The first instance of possible precontact ceramics being found in the province is recorded by Junius Bird in 1934 at Avertok (Hopedale), Labrador. Bird described the piece as: “Lying directly on the surface of the paving stones at the inner end of the entrance tunnel to House 4 was a small grit-tempered potsherd of Indian manufacture. It is from the rim of a straight-lipped vessel, decorated on the inner edge with short diagonal incised lines and on the outer surface with an irregular row of indentations directly above a stamped impression showing parallel rows of small sharp indentations (Fig. 13). In section, it diminishes from an approximate thickness of 1/2 to about 1/4 inch at the upper edge, the inner surface curving outward.”
As far as we know, the Inuit culture in Labrador made no use of such ceramics. However, Stephen Loring who has seen the artifact noted that it was “…heavily encrusted (“saturated”) with what almost certainly is burned sea-mammal blubber –as is typically seen on steatite lamps and bowls.” (Loring, Pers. Comm.). Loring also speculates that a small precontact late Recent Indian component near this site (just over 100 m away) was likely the source for the ceramic (Loring 1992:279-280). Given that just about every other piece of precontact ceramic in the province was found in or near a Recent Indian component, as will be discussed below, Loring is probably correct in his speculation on the origin of this artifact.
In 1952, James Pendergast found several small grit-tempered ceramic sherds from a site he discovered near the airport at Terrington Basin in Goose Bay (Loring 1992:279). Unfortunately, nothing else is recorded about the site or the ceramics.
In 1975 near the community of Pinware, Labrador, James Tuck and Robert McGhee found “…a small sherd of dentate stamped pottery and two sherds of soapstone as well as small flakes of chert of a type characteristic of Dorset Eskimo assemblages.” (Tuck & McGhee 1975). Again, unfortunately, little else was written about the site or the ceramic. A nearby component of this site produced a hearth in association with flakes of Ramah chert, an end scraper, and charcoal. Based on current knowledge, it is possible this site was occupied by Labrador Recent Indians who relied heavily on Ramah chert.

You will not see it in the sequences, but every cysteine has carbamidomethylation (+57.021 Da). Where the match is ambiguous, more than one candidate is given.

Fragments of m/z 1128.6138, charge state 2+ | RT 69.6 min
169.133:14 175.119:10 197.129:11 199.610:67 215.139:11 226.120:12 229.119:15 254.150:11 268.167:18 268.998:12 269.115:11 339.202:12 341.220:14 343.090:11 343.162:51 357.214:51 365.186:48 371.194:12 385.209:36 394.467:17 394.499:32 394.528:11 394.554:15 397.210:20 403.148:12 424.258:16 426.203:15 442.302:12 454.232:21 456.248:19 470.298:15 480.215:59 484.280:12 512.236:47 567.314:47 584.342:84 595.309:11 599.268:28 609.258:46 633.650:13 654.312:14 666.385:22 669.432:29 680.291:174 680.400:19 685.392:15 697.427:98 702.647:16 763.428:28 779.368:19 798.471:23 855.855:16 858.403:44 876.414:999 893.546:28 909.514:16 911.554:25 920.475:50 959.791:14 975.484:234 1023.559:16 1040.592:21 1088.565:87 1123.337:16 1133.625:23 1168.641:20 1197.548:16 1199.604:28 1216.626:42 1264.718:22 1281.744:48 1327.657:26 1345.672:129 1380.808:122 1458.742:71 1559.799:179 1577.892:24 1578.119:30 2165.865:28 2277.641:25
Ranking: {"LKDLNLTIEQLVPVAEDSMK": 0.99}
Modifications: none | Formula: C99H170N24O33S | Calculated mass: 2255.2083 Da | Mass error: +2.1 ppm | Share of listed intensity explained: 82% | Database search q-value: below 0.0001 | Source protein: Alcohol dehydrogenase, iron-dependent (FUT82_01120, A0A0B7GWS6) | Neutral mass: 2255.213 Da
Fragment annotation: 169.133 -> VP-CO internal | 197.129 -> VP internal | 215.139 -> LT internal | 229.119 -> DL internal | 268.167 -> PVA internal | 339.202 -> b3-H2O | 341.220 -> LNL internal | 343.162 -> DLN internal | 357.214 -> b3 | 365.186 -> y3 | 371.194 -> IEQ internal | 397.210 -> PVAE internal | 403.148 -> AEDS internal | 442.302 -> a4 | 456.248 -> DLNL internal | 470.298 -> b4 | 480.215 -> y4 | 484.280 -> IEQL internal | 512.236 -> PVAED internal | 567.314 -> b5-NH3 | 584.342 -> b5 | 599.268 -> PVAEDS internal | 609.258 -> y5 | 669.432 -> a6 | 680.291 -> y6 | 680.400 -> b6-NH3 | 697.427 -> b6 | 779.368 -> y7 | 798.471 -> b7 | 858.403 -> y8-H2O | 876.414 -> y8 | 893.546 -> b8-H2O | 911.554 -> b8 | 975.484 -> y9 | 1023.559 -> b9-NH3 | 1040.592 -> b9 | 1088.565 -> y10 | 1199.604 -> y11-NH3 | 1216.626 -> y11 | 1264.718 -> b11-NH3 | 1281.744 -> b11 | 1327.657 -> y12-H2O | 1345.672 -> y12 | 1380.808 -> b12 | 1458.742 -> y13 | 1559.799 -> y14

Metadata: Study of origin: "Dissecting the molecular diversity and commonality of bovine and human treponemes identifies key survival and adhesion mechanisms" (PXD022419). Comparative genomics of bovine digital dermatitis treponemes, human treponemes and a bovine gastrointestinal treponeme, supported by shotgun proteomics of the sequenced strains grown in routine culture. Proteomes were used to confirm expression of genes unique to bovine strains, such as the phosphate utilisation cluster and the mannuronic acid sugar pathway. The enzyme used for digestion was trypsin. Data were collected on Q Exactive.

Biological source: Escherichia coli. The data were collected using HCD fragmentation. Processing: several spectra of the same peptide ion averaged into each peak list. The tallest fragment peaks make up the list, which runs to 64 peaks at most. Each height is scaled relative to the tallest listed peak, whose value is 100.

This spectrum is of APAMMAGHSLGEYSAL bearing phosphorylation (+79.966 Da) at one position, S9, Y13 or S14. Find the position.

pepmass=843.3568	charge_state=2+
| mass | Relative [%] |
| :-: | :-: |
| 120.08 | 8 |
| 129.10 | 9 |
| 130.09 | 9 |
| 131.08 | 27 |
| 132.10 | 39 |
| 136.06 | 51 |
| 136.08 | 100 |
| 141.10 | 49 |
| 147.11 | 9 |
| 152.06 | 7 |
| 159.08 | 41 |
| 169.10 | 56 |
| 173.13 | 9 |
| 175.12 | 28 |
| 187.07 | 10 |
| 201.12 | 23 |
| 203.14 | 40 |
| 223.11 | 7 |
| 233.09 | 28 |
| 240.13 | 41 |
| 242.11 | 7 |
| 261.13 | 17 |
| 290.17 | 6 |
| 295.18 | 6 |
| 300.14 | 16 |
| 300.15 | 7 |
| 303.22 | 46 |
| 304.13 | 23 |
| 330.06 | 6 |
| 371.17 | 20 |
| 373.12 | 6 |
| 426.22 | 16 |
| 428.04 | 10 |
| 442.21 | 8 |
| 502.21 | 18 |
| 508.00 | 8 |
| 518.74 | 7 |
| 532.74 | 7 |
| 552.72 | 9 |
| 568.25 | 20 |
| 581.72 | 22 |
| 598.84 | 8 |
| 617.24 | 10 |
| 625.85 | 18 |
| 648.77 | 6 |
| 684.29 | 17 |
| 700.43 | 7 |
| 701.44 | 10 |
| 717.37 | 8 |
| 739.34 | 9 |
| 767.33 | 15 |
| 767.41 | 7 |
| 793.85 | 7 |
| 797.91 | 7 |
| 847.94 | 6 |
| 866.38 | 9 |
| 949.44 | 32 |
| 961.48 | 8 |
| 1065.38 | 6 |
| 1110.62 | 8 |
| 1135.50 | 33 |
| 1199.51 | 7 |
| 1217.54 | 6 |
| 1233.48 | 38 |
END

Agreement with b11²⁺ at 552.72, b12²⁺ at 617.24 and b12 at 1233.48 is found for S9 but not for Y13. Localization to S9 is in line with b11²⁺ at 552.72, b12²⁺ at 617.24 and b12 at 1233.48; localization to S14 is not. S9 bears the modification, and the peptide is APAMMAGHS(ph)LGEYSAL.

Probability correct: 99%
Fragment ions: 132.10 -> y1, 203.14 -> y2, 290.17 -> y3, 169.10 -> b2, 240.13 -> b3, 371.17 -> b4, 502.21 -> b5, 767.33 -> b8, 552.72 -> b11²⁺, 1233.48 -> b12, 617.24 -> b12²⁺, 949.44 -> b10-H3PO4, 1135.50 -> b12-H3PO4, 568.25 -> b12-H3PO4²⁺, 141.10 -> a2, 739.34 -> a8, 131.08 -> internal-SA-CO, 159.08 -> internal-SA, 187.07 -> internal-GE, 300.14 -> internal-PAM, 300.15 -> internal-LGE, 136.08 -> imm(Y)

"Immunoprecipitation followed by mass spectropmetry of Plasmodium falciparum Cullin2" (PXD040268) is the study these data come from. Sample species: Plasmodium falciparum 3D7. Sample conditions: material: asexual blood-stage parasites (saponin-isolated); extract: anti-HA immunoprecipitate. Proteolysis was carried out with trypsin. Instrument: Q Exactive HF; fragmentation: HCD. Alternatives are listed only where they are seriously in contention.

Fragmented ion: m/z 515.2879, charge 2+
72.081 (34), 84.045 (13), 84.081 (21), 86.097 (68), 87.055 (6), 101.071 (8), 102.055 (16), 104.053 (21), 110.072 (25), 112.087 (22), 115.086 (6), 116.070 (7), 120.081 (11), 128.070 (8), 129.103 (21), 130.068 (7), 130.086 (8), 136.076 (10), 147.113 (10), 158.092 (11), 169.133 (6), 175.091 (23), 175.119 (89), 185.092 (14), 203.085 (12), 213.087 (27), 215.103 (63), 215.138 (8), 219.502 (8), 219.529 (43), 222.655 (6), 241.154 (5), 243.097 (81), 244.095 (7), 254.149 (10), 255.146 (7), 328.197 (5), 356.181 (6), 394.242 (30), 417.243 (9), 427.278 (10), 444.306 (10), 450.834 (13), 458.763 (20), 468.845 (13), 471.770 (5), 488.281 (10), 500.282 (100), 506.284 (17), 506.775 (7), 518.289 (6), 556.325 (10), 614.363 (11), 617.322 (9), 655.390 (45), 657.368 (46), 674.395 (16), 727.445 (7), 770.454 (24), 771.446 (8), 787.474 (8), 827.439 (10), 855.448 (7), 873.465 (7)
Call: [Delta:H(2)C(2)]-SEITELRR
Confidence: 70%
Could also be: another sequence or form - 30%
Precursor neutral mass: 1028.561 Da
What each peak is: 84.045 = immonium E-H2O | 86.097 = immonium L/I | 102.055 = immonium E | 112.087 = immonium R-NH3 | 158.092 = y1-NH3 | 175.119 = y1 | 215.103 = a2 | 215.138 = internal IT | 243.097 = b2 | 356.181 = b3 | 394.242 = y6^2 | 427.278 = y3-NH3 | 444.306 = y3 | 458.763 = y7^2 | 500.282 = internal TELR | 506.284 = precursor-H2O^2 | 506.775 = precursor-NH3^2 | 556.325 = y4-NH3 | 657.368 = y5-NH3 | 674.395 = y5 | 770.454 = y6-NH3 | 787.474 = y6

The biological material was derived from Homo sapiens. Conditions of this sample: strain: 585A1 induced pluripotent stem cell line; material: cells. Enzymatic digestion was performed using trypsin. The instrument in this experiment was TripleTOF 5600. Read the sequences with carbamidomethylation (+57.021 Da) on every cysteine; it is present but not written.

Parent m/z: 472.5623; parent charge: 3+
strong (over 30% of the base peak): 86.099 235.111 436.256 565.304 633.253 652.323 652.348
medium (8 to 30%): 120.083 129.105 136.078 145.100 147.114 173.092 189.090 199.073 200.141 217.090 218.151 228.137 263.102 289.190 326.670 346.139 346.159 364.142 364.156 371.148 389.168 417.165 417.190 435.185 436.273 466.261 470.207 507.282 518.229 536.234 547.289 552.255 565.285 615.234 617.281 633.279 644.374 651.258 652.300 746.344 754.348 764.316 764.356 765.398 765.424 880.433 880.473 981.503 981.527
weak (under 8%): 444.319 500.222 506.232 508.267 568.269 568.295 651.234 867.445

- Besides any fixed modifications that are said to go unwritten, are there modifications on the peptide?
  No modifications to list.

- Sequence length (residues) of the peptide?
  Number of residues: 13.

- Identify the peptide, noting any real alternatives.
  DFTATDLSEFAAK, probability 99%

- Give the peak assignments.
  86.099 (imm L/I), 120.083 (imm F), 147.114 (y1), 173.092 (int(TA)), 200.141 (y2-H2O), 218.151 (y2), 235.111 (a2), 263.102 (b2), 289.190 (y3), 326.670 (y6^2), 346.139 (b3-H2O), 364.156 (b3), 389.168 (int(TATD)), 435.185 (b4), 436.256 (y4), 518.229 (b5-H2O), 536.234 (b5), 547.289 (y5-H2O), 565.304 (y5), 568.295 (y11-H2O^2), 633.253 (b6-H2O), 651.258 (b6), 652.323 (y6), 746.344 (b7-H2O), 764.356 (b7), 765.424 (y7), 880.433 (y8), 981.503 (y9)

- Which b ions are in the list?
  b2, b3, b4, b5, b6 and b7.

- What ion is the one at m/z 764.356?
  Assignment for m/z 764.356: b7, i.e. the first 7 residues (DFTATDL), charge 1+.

During the excavation of the L’Anse à Flamme site in 1980, a member of Gerald Penney’s field crew, James Tillotson, found the rim sherd of a Point Peninsula pot. According to Penney 1981, this artifact was excavated in situ 35cm below the surface in a secure Dorset Palaeoeskimo context (1981:171). Penney goes on to describe the sherd: “J.V. Wright confirmed James Tuck’s initial identification and he estimated a manufacture date of A.D. 500. The single Dorset date for L’Anse à Flamme is A.D. 615 (S-1977:1335 +/- 115 B.P.). Wright describes the sherd (Figure 2) as being decorated with a sloppy form of dentate stamp that approaches a pseudo-scallop shell impression even though it superficially looks like cord wrapped stick. It has an incipent collar with an exterior chevron motif (personal communication, 23 September 1980).” (1981:171). The L’Anse à Flamme site has Maritime Archaic, Palaeoeskimo, Recent Indian and European occupations.